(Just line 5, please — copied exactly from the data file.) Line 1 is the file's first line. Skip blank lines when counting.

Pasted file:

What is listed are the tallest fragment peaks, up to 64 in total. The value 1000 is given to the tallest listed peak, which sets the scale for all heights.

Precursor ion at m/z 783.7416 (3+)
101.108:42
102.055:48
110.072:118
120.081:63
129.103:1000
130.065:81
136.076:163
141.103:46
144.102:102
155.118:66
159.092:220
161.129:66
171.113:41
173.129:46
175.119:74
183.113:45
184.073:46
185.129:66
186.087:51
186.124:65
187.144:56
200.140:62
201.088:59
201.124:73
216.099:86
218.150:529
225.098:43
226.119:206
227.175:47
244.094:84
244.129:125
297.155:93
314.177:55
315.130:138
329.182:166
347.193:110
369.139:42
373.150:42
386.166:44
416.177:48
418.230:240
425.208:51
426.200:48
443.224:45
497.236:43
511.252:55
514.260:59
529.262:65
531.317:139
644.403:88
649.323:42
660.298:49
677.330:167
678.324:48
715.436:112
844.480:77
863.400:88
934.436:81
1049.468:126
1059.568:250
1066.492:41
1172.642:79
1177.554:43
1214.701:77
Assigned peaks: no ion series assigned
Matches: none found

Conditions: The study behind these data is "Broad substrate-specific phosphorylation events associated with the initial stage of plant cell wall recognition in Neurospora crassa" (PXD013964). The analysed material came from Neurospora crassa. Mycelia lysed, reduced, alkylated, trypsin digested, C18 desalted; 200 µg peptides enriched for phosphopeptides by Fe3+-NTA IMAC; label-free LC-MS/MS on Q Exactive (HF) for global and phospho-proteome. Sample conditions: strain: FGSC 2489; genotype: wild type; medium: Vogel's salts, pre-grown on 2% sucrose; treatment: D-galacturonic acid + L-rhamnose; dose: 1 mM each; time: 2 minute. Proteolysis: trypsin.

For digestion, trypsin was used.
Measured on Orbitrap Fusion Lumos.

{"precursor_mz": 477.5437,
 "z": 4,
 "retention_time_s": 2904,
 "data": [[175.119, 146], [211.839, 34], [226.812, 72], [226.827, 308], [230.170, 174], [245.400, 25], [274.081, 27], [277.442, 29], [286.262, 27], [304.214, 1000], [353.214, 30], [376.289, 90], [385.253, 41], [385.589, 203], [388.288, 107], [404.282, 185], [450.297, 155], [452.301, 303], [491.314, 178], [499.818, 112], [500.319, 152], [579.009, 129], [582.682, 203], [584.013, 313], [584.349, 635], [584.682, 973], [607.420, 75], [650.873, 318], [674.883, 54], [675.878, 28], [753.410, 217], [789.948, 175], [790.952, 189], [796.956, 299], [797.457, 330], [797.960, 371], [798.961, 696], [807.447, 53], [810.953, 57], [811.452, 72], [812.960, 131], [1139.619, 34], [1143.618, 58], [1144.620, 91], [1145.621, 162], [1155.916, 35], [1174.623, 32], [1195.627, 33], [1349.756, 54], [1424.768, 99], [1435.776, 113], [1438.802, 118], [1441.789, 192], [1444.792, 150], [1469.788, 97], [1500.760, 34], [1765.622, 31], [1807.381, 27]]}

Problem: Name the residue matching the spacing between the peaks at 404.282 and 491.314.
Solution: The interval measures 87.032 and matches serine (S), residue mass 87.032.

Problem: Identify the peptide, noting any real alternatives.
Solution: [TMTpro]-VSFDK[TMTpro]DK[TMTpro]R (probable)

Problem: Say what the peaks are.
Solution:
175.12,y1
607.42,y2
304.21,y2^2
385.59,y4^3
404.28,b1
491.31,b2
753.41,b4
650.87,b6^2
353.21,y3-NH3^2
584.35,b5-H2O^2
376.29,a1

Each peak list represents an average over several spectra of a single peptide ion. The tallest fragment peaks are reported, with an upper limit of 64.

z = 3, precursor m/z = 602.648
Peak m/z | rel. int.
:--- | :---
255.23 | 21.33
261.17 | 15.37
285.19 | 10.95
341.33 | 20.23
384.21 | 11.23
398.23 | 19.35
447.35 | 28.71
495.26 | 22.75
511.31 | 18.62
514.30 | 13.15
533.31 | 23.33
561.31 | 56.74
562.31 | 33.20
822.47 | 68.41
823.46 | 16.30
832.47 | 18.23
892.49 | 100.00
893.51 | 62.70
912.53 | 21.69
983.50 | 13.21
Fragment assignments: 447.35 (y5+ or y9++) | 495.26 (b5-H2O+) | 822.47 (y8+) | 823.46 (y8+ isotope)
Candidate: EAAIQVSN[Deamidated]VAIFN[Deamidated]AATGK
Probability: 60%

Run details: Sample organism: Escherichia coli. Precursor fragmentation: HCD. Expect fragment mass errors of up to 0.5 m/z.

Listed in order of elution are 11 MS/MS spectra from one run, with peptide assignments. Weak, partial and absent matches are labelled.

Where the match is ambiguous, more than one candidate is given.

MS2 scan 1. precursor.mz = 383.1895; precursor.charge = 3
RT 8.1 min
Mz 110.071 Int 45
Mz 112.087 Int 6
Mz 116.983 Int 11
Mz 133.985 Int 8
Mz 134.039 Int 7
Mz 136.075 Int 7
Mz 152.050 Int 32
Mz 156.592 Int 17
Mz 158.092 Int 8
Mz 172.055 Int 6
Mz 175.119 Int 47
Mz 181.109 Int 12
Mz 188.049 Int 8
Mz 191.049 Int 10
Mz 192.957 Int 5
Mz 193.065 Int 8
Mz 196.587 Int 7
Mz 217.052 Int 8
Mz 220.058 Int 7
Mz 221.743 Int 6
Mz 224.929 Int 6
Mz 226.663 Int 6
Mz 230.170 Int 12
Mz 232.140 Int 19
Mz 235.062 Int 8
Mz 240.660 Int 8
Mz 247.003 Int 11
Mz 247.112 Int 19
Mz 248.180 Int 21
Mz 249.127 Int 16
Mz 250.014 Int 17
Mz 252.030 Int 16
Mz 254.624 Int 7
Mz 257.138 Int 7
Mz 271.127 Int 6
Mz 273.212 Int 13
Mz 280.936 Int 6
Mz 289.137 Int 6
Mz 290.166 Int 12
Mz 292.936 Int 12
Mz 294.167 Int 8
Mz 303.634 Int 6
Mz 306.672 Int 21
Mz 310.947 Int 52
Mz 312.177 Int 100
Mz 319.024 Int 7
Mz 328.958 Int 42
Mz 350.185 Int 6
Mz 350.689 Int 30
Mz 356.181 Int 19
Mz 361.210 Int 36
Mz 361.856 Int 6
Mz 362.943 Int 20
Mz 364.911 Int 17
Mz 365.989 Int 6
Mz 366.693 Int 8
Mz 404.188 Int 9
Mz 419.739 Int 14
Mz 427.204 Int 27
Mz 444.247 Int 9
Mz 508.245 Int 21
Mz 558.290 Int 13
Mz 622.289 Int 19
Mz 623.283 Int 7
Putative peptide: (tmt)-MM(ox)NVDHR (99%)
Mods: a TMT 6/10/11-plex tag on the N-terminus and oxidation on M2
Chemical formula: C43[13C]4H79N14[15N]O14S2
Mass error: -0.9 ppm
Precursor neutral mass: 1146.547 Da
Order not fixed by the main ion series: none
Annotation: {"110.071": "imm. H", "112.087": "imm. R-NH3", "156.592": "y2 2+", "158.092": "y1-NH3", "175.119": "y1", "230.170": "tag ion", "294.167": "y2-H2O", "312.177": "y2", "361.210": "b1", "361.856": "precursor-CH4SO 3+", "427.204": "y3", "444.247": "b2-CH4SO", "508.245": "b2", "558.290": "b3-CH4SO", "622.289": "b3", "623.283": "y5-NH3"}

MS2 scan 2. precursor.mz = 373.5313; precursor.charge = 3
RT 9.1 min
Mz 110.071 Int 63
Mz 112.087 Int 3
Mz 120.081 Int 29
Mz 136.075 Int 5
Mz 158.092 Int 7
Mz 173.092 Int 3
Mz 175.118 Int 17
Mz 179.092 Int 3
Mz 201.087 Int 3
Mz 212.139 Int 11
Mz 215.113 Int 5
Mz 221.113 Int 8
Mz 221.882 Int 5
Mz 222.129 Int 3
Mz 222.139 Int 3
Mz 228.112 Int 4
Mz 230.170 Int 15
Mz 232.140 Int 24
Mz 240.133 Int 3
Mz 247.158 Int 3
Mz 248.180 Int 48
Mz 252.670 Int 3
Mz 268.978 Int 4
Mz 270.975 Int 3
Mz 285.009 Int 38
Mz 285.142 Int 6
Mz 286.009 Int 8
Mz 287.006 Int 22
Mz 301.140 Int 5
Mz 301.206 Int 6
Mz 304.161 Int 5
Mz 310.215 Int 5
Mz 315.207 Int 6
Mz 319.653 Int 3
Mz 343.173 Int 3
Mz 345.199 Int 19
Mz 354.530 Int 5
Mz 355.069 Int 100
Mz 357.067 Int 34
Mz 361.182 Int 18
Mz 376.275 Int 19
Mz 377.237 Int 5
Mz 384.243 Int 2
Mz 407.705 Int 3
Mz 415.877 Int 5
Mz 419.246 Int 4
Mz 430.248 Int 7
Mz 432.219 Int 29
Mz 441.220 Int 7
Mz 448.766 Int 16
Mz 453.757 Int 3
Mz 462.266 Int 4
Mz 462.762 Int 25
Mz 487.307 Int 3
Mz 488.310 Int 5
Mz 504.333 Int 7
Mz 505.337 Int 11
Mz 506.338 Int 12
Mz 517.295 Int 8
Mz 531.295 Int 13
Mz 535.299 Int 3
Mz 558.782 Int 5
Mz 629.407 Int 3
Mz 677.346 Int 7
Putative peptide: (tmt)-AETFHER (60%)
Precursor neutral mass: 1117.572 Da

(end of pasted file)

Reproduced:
110.072:118